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Town Manager Dave Bullock has created a new culture at Town Hall. File photo.
Longboat Key Wednesday, Jan. 2, 2013 5 years ago

Looking ahead: Bullock keeps close eye on Town Hall

by: Kurt Schultheis Senior Editor

The culture at Longboat Key Town Hall is changing.

Town Manager Dave Bullock has a completely different approach to management than his predecessor. There’s not an employee at Town Hall that will disagree with that statement.

Bullock holds meetings not just with his directors, but also with all of his employees on a quarterly basis, at the very least. They gather in Town Hall and he tells them what’s happening and asks them if they have any concerns or questions.

Bullock has also pinpointed Town Engineer Anne Ross as a possible town manager successor. She currently is acting as a special consultant to a variety of topics that he has her studying. Those topics include everything from cellular communications to pensions.

“I’m not going to be here forever,” Bullock said. “If there’s one problem I observed here before I arrived, it was that the town wasn’t prepared or comfortable with someone who could step in as town manager as needed. I’m working to fix that problem.”

Bullock calls his employees “a high-performing team that needs to make sure it is in a continuous learning mode.”

In his second year, he plans to analyze all of his employees closely and make sure they are in the right positions and departments are running efficiently.

Bullock is also working to freeze current police-and-fire pension plans; oversee future redevelopment proposals such as the Longboat Key Hilton Beachfront Resort; find a balance of good cellular service with which all residents can agree; and find a residential/commercial/tourism balance that residents agree upon through the work of a future consultant and public hearings.

And he must do all this with the knowledge that he might have to work with a completely revamped Longboat Key Town Commission.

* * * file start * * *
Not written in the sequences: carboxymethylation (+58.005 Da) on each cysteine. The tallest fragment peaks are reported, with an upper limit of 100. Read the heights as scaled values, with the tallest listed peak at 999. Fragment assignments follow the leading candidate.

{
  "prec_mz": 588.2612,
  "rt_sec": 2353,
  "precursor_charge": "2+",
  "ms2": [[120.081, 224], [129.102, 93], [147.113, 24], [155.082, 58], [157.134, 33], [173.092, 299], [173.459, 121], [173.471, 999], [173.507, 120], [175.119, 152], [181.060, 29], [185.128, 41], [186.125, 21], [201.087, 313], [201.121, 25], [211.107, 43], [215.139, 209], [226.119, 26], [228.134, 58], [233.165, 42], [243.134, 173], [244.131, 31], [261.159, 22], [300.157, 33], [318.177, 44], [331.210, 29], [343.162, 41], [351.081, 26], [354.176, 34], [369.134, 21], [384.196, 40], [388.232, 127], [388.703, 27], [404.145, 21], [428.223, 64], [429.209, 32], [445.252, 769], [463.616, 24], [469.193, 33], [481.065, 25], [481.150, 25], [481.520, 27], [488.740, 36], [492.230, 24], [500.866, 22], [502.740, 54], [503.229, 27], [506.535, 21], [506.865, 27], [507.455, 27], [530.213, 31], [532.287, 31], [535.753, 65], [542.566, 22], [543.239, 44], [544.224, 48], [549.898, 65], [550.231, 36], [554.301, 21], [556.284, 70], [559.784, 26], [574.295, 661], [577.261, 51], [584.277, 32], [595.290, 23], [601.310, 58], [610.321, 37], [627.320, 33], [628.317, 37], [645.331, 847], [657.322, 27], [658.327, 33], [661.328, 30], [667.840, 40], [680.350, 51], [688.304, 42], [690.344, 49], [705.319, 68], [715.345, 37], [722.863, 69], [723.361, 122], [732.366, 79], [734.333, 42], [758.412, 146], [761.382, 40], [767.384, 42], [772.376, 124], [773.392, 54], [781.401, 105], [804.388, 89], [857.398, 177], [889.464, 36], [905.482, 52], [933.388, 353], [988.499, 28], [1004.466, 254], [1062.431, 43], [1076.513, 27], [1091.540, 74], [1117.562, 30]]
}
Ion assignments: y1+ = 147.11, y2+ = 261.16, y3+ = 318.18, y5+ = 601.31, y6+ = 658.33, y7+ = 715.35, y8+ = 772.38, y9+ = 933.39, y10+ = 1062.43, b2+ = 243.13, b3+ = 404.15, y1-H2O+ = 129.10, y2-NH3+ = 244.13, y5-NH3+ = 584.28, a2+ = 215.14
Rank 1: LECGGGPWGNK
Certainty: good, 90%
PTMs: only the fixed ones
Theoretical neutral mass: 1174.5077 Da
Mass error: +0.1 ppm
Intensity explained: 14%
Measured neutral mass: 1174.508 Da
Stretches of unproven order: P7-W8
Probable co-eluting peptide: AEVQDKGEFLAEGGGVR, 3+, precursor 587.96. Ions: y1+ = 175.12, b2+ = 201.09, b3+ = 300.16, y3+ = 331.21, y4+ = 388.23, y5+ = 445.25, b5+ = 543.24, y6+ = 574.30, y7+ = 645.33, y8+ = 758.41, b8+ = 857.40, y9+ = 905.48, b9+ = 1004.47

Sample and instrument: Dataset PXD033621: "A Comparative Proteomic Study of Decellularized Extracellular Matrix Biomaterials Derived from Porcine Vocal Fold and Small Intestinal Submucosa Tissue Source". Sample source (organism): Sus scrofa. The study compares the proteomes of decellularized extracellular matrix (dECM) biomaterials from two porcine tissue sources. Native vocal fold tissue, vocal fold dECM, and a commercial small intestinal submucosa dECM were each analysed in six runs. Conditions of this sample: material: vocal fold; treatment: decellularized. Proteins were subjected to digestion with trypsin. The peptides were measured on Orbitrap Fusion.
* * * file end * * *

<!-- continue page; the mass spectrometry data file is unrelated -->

There are three challengers for the March 2013 municipal election.

•  Irwin Pastor will challenge incumbent Commissioner Terry Gans for the one-year, at-large seat.
• Gene Jaleski will challenge incumbent Phillip Younger for the two-year, at-large seat.
• Larry Grossman will challenge incumbent Mayor and District 4 Commissioner Jim Brown.
• District 2 Commissioner Jack Duncan, meanwhile, is running unopposed for his seat.

Pastor lives with his wife, Sylvia, in L’Ambiance on the south end of the Key and is the past president of its association. Pastor and Islandside Property Owners Coalition President Bob White were listed as IPOC’s representatives for mediation between the town, Key Club and IPOC in July, according to court records.
Grossman rents a home on St. Judes Drive near the middle of the Key and uses his bicycle as his main form of transportation.

Grossman has ideas for making Longboat Key a better place to live and frequently steps to the podium during the public to-be-heard segment of town meetings.

He retired in the early 2000s, after 30 years in the planning department of Alexandria, Va. Grossman worked in commercial real estate until 2008. He retired that year, and moved with his wife, Patricia Curran, who worked as a planner in the private sector, to Longboat Key.

Longbeach Village resident Gene Jaleski, the challenger for Younger’s two-year at-large seat, is no stranger to Town Hall, either.

After losing to former Commissioner Robert Siekmann in 2008 for an at-large seat, Jaleski unseated incumbent Commissioner Randall Clair in 2009.

Jaleski resigned from the Longboat Key Town Commission May 25, in the wake of an email snafu in which he insulted Longboat Key Public Interest Committee members and called former Mayor Ron Johnson “the most ineffective mayor in recent times.”

Jaleski, a retired computer software engineer, is also known for providing input at meetings. Jaleski is constantly looking at other ways, other than cell towers, to provide better cellular reception.

This time around, he is ready to tackle revitalization for a vacant gas station and Whitney Beach Plaza, help curb the town’s use of consultants and ready to run on a campaign of commission ineffectiveness.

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